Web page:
And soon, Loki figured out he could take more. He could, with a little prodding, have Christine pose any way he wanted. He could make her seem vulnerable or slutty; he could tie her to bedposts and paint her as she writhed around. He was more innovative when they had sex, and when it started to seem like too much to her--anal was fine, but anything involving pig's blood was definitely not--he would twist her arm or hit her in a place that wouldn't be seen by others. In a way, he enjoyed her tears as much as he had once coveted her smiles.

At some point, however, the freshness and joy he had once found in Christine disappeared. She began to look like any other girl he had drawn; she had lost her spirit. Try as he might, Loki could not bring it back. She would not even cry for him. He dumped her unceremoniously, was not surprised when he found out that she committed suicide two weeks before graduation, and went on the hunt for other people like her, people who could make him feel whole, if only for a while.

The thing was, Loki could not keep these people happy. He craved breaking them as much as he craved their joy; he did not favor one over the other. He went through a chain of boys and girls, capturing and killing them with careless ease; it seemed that, as spirited and alive as these people came off, they were all searching for something, all missing a piece, just as he was. Perhaps, he reasoned, it was his destiny to eliminate these people. After all, it was better for him to relieve them of their sorrows than for them to wander through life in such a state.

And so Loki came across Faye, a beautiful girl with her heart in her eyes, a big piece ripped out of the middle, and he was immediately drawn. She had more fight than most, but it was only a matter of time now before she was finished and he had to look for another soul to appease him.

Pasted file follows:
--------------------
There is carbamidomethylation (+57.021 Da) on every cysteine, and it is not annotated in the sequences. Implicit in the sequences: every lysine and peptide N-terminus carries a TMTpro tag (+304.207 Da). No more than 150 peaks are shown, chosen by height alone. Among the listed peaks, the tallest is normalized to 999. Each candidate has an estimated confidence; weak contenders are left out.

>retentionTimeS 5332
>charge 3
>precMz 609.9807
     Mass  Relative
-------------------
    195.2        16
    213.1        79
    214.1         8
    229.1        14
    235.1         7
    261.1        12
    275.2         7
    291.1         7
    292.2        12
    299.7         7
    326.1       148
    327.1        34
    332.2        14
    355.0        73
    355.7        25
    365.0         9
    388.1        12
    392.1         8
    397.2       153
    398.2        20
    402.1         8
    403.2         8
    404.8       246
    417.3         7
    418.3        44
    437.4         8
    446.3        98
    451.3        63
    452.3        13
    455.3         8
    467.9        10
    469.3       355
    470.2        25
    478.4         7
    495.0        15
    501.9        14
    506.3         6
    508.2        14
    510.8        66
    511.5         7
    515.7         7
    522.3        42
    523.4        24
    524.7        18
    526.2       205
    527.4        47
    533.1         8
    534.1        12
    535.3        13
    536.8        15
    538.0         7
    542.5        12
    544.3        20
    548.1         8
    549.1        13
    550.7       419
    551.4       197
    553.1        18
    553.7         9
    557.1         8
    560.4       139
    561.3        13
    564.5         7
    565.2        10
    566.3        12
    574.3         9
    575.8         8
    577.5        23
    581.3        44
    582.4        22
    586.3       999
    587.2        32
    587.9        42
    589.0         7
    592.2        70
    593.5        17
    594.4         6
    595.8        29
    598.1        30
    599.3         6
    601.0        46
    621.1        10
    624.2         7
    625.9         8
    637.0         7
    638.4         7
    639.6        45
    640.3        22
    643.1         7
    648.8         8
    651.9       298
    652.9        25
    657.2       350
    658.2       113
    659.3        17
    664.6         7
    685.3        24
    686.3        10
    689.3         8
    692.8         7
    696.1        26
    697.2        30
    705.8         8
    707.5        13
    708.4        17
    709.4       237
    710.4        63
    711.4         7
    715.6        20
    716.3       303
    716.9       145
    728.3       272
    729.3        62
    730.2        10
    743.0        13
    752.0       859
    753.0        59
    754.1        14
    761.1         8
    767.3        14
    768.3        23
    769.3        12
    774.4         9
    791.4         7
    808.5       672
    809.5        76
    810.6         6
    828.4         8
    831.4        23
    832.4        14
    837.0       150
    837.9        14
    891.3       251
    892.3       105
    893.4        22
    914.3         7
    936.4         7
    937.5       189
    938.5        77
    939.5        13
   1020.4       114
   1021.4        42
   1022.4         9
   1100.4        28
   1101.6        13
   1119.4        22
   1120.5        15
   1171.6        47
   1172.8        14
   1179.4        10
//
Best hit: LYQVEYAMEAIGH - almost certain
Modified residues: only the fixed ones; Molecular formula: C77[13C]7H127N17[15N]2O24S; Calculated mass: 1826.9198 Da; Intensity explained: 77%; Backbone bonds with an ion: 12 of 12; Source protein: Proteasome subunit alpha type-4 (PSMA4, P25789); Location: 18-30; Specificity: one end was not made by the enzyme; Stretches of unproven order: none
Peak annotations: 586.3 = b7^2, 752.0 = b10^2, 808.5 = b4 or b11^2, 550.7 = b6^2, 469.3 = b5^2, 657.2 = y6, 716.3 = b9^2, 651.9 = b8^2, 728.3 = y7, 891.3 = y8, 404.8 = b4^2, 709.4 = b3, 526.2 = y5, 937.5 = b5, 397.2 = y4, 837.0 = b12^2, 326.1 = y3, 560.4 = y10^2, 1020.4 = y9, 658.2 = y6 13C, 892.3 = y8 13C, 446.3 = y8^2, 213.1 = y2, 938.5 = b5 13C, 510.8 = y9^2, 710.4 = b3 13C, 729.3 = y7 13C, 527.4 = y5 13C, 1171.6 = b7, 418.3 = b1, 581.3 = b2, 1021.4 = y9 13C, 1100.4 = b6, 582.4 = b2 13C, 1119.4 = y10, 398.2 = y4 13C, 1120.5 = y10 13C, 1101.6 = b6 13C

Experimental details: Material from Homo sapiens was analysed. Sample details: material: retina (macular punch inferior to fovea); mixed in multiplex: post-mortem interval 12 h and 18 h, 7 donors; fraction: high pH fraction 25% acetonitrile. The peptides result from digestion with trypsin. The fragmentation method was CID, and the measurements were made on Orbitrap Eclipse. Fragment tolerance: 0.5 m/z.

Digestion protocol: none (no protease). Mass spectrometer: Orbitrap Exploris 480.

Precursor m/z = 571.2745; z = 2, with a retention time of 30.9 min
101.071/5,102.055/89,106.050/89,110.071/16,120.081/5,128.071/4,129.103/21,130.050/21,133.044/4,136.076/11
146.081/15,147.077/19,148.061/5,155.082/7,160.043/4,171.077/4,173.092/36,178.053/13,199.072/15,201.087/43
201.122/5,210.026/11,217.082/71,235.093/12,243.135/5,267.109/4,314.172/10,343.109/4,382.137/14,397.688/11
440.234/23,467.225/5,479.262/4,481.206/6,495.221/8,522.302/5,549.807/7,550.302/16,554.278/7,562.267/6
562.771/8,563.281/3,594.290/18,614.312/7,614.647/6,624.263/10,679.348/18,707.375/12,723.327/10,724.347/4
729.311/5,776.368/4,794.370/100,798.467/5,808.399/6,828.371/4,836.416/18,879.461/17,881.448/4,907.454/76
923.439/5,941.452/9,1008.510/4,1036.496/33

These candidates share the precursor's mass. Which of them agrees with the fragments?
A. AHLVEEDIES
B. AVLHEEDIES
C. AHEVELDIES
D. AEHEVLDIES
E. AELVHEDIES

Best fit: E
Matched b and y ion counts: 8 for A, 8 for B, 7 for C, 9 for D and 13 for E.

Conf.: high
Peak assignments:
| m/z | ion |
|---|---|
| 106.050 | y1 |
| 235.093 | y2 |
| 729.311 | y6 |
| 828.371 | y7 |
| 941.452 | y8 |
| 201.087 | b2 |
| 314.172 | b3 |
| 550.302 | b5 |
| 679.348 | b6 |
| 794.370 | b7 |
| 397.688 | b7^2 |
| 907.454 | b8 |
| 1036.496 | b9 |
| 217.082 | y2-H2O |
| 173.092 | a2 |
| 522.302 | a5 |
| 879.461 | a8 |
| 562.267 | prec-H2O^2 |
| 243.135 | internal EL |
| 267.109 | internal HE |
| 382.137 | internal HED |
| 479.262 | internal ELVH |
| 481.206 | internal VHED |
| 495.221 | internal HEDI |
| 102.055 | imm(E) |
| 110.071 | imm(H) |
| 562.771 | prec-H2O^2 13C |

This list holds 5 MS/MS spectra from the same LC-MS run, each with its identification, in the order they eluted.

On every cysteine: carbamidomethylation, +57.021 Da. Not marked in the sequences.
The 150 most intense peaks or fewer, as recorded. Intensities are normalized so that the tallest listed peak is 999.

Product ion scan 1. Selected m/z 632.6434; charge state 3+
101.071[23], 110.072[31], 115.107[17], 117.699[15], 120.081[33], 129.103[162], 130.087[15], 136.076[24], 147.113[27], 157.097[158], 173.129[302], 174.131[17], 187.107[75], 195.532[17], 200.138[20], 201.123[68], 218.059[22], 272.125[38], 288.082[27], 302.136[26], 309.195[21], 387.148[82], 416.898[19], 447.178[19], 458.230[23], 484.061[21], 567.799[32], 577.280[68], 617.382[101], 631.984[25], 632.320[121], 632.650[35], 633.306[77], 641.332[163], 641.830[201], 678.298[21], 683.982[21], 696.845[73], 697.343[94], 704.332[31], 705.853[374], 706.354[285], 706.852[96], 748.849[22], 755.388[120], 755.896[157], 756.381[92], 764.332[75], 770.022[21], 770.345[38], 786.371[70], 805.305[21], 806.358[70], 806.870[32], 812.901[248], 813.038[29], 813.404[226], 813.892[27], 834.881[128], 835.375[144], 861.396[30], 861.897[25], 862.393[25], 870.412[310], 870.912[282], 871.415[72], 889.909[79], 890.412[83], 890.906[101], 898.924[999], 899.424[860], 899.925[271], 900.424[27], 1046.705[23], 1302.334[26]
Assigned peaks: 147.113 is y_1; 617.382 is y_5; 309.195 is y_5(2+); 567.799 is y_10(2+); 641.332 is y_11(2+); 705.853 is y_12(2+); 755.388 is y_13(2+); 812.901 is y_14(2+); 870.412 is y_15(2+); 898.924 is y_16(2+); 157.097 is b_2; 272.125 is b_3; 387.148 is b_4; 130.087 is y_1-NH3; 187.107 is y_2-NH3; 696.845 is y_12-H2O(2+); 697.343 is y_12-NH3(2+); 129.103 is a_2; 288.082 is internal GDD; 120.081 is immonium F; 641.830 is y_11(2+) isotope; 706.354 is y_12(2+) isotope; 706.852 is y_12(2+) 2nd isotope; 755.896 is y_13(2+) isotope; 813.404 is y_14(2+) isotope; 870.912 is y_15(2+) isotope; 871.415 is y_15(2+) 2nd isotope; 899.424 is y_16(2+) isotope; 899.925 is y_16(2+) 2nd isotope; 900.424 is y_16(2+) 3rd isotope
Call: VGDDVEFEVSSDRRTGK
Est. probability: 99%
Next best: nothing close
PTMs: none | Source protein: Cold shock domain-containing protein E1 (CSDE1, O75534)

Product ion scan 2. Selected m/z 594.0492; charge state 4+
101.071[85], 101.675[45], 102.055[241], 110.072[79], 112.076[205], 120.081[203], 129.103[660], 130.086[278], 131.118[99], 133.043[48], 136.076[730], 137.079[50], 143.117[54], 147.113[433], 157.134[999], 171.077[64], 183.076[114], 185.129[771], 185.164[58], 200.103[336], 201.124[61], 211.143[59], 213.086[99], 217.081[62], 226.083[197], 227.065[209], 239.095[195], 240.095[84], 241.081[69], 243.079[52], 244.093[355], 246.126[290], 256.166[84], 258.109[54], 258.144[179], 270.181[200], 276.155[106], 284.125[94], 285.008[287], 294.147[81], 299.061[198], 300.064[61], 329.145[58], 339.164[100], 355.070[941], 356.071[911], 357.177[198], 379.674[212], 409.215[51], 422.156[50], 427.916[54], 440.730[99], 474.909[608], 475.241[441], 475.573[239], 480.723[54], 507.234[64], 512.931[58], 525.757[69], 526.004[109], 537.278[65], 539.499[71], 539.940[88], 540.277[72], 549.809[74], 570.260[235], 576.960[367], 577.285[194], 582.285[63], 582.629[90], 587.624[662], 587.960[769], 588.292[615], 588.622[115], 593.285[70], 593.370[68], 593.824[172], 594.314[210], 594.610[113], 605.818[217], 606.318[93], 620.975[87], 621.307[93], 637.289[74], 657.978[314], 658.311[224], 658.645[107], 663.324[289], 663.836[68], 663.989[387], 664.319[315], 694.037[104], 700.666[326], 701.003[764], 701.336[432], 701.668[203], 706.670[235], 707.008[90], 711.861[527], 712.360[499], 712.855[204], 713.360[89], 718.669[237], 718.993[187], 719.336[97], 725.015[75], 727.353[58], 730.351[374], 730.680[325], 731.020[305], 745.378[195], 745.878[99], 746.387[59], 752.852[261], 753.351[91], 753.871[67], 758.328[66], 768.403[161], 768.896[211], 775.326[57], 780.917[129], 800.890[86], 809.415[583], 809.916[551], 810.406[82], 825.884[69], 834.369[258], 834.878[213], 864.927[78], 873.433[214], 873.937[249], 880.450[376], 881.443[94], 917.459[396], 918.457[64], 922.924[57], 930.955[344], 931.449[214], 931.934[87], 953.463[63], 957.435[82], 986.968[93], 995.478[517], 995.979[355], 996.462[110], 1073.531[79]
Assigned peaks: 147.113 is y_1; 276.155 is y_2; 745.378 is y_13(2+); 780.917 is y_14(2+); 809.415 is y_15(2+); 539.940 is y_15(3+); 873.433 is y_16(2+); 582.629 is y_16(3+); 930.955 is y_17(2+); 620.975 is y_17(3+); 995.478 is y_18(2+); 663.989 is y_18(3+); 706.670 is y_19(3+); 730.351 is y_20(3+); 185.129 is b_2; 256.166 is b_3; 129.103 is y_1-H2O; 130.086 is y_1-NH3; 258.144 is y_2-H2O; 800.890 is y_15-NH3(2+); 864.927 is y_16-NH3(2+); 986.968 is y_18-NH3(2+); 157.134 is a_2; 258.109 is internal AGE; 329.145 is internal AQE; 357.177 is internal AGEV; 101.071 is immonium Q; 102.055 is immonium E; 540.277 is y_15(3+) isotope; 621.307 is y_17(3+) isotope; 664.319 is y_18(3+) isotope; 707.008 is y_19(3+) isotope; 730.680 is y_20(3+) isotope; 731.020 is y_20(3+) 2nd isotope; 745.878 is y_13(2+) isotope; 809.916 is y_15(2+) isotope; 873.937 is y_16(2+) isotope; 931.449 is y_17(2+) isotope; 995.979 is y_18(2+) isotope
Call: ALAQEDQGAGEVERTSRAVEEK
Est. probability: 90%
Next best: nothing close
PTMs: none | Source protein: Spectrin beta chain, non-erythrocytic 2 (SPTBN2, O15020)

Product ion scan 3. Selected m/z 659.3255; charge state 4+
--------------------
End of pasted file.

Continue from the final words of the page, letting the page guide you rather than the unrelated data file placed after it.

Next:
Loki was thinking about all this as he sat at a table outside a cafe, sipping coffee and scanning the people walking by, when he saw two such souls. The girls were talking and giggling, their arms weighed with grocery bags; one was tall, with rounder hips and breasts and richly colored skin, and the other was shorter, when a dark pixie haircut and a slim body. He was beginning to wonder at his luck--two at once!--when he noticed something strange.

As the girls walked, as they laughed and reached to touch one another's arms, something in the air around them shifted. Even while he watched them, their souls seemed to be stitching together, slowly working their way back to whole. Flowers seemed to shimmer in the footsteps of the short-haired one, and wings wavered at the taller girl's back.

This intrigued Loki--never had he seen anything like it--but he realized that he did not have time to dwell. Faye would be coming soon, and today just might be the day he would be able to break her--to own her--to have, for a fleeting moment, her spirit in his hands.

He put his cup down on the table, briefly noting that he should try to find the nymph and angel girl again later, and left for his studio.